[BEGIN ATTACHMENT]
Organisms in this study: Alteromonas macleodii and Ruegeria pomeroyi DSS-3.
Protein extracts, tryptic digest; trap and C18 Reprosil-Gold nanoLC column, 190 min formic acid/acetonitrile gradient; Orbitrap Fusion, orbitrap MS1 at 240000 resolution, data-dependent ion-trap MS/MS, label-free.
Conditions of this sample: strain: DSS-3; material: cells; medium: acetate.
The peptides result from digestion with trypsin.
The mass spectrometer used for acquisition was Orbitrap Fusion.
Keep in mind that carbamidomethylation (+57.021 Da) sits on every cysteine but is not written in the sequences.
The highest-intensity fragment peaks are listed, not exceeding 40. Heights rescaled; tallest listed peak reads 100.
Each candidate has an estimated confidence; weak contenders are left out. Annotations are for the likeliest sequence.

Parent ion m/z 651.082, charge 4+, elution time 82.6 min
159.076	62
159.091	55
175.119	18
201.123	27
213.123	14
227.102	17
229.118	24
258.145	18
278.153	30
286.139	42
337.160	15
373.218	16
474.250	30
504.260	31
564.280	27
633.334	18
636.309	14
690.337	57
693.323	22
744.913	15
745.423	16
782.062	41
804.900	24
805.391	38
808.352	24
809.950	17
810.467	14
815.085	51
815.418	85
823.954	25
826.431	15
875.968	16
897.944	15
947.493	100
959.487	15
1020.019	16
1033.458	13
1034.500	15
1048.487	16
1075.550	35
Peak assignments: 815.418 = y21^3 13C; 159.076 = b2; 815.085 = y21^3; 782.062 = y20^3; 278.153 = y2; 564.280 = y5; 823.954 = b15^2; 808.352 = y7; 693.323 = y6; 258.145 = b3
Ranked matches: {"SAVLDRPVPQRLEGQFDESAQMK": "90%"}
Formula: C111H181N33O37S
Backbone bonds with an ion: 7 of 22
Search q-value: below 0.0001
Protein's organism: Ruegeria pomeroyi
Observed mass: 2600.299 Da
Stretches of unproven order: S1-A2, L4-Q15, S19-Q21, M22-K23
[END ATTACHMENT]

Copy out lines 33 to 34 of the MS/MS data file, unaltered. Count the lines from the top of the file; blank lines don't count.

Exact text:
805.391	38
808.352	24